How can I lower my risk of getting mpox during sex?
Talk to your partner about any recent illness and be aware of new or unexplained sores or rashes on your body or your partner’s body, including the genitals and anus. If you or your partner have recently been sick, currently feel sick, or have a new or an unexplained rash or sores, do not have sex, and see a health care provider immediately.
How can I protect myself at crowded places like parties, clubs, and festivals?
Before attending, think about whether close, skin-to-skin contact is likely to occur at the event. If there is minimal clothing and skin-to-skin contact, try to avoid any rashes or sores you see on others and minimize skin-to-skin contact when possible. Enclosed spaces, such as back rooms, saunas, or sex clubs where there is minimal or no clothing have a higher likelihood of spreading mpox.
What is the mpox vaccine?
The JYNNEOS vaccine is approved by the U.S. Food and Drug Administration (FDA) for the prevention of mpox in people over 18 years old. It also has FDA emergency use authorization for people under 18 years old. The vaccine can be given before a person is exposed to mpox to help protect them from getting the disease. It can also be given soon after a person is exposed to help prevent the disease or make it less severe.
How is the mpox vaccine made?
The JYNNEOS vaccine is made using a vaccinia virus. This is a virus that is related to the mpox and smallpox viruses. The vaccinia virus is weakened so that it cannot cause smallpox, mpox, or any other infectious disease.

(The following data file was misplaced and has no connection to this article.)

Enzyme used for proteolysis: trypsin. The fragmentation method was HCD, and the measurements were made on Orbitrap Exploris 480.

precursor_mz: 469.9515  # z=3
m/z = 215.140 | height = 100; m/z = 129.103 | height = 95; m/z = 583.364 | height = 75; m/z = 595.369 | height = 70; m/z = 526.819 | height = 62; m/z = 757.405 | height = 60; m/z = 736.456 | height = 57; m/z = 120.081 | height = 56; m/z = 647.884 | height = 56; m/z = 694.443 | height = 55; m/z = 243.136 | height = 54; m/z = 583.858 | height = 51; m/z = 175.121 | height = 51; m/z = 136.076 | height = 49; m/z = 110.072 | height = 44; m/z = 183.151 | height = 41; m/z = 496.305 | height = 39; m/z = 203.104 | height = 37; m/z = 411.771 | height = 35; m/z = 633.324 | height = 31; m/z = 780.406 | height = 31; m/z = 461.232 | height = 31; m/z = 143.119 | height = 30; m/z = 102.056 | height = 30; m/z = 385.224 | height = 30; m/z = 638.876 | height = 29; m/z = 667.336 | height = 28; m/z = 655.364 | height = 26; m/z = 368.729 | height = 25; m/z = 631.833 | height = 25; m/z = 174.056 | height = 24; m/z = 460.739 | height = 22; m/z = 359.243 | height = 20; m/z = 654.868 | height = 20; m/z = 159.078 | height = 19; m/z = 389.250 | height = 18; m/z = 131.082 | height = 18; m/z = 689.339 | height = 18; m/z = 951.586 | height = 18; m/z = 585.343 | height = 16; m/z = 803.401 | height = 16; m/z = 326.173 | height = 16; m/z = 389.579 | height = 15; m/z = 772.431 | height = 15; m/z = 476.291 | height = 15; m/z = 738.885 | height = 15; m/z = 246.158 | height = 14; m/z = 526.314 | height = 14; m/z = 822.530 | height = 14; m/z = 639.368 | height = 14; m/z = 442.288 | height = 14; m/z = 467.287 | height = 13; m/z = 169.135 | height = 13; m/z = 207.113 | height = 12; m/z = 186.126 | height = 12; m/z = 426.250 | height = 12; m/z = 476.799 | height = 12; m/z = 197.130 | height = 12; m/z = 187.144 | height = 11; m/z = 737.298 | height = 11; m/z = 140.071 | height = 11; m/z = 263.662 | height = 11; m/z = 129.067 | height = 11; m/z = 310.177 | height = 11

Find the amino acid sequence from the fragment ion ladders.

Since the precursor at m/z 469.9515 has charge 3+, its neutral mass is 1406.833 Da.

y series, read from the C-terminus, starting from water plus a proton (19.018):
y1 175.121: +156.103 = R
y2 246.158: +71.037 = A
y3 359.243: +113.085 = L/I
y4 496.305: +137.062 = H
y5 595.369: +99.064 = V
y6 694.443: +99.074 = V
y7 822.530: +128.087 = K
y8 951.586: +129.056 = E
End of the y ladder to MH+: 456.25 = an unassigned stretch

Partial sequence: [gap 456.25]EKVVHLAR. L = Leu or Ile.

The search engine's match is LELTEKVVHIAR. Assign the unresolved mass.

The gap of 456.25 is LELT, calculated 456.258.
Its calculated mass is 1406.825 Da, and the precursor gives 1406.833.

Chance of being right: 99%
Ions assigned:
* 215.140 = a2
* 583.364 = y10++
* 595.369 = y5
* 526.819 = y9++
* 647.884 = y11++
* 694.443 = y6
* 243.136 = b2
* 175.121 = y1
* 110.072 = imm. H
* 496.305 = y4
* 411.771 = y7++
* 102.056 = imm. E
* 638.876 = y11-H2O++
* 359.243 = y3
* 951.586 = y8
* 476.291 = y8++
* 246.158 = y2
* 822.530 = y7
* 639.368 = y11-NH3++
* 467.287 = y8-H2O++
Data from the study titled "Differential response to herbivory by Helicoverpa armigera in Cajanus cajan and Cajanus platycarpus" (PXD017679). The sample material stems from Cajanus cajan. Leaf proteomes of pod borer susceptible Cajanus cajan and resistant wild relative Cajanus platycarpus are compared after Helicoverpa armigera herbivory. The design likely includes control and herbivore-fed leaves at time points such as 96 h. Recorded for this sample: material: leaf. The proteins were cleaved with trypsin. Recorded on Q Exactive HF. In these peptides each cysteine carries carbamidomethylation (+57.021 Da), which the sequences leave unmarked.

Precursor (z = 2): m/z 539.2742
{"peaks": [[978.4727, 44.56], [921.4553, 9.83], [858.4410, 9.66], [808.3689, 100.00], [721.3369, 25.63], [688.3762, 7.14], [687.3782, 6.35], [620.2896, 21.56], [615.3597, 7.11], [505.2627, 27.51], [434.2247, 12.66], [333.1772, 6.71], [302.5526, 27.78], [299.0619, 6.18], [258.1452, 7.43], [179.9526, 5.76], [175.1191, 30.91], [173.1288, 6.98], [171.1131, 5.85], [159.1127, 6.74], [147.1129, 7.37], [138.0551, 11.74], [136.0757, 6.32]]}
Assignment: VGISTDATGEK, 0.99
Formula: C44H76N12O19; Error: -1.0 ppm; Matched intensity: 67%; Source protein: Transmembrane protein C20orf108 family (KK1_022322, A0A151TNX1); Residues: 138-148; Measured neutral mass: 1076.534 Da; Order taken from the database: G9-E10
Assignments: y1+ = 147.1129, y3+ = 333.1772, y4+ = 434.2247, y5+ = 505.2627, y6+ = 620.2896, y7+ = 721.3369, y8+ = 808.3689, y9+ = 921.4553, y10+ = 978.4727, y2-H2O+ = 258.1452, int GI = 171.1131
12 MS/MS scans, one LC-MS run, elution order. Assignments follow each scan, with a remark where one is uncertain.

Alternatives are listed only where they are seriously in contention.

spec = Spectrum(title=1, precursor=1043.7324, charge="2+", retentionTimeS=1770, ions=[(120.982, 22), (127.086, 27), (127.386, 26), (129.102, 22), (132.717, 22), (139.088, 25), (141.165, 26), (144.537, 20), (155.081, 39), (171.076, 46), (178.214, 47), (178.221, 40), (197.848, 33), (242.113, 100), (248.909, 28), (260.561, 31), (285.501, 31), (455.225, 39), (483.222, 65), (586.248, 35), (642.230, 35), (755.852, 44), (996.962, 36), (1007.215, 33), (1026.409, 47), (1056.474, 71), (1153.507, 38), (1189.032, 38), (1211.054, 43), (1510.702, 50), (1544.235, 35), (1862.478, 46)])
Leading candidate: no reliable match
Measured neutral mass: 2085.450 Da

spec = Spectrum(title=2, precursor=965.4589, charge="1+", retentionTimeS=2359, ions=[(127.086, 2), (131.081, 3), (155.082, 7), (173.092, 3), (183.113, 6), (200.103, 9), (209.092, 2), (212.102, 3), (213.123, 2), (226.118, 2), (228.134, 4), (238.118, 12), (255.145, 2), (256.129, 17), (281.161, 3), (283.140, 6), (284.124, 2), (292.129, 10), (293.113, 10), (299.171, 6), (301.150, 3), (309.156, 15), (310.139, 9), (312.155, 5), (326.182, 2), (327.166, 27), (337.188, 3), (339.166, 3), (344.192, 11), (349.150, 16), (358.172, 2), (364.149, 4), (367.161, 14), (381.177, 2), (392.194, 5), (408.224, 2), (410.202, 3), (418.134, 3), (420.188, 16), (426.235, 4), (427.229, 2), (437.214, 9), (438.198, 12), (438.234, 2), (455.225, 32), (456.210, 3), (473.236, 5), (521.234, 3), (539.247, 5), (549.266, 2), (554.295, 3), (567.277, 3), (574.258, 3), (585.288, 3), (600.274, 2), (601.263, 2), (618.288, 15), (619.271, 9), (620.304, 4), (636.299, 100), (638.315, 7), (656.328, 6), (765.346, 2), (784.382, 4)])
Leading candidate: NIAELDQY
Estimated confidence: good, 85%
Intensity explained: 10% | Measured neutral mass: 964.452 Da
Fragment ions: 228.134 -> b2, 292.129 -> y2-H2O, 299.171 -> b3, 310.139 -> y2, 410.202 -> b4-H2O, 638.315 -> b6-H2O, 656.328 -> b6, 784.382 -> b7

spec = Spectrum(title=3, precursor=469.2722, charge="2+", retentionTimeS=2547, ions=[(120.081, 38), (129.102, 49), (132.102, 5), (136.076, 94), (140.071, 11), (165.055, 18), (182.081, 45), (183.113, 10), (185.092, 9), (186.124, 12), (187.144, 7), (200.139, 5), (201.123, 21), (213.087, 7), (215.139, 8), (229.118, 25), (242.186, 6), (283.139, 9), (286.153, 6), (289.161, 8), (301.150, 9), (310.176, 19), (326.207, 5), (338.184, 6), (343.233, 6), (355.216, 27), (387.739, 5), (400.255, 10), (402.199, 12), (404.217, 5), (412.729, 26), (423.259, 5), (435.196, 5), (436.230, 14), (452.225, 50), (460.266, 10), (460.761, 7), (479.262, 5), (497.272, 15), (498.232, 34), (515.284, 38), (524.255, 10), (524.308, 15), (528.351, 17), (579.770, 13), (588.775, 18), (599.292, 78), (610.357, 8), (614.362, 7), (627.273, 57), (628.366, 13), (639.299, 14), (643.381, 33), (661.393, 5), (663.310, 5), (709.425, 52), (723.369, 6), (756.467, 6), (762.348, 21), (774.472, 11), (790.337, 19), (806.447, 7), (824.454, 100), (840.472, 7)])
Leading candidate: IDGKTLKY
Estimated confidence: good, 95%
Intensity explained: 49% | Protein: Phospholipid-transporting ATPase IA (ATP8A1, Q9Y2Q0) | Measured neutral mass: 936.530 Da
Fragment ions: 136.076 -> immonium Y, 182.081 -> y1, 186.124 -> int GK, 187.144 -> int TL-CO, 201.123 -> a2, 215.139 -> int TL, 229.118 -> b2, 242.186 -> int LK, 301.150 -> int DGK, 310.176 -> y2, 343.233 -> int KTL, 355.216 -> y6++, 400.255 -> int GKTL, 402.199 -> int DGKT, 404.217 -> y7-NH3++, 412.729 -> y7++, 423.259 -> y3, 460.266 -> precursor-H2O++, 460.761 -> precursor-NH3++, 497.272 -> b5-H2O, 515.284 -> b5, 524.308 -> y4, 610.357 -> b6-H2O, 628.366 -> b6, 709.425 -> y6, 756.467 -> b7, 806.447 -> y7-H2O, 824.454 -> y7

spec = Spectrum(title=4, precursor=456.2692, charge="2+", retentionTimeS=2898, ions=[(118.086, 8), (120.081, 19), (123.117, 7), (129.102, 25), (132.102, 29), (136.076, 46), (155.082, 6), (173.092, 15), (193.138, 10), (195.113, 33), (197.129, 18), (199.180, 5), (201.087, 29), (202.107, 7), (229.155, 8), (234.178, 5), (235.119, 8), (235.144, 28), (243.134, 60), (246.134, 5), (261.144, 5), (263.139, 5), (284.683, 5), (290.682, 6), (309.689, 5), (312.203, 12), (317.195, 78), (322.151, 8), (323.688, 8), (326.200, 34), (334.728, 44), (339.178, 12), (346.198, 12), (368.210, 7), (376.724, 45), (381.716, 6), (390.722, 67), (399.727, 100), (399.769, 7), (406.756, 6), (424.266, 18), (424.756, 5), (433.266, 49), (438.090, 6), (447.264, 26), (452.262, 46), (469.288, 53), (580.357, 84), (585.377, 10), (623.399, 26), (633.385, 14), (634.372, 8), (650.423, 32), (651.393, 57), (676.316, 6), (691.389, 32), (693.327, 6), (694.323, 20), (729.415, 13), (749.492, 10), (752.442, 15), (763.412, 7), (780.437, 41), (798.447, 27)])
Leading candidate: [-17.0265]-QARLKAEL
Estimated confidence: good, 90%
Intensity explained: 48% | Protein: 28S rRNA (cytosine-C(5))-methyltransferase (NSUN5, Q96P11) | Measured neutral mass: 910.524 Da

How is the mpox vaccine given?
The JYNNEOS vaccine can be given in two ways. “Subcutaneous injection” means that the vaccine is given beneath the skin in the upper arm. “Intradermal injection” means that the vaccine is given between the layers of skin, usually on the forearm. If you prefer a more discrete location, you can ask for an intradermal injection on the upper back below the shoulder blade or on the shoulder muscle.
Which way should I get the mpox vaccine?
The intradermal method is currently being used for most people over 18 years old. However, you can ask for the vaccine to be given subcutaneously if you have concerns about keloid scars or prefer getting the vaccine subcutaneously. Be sure to tell the vaccine provider your preference. The subcutaneous method is being used for people under 18 years old.
How many doses of the mpox vaccine do I need?
The JYNNEOS vaccine is given as two doses at least 4 weeks apart. A person will start to build protection in the days and weeks after their first dose, but will not have maximum protection until two weeks after the second dose. This is when you are considered fully vaccinated.
Where do I get the mpox vaccine?
The mpox vaccine is widely available across L.A. County. You can find a list of public vaccination sites here. Multiple sites are available for walk-up, while others may require an appointment.
Do I need insurance to get the mpox vaccine?
The JYNNEOS vaccine is available for free regardless of insurance status.
Do I need consent from my parents to get the mpox vaccine?
If you are 12 years or older, you can consent to receive the mpox vaccine. If you are under 12 years old, you must be accompanied by a parent, legal guardian, or a responsible adult.
How well does the mpox vaccine work?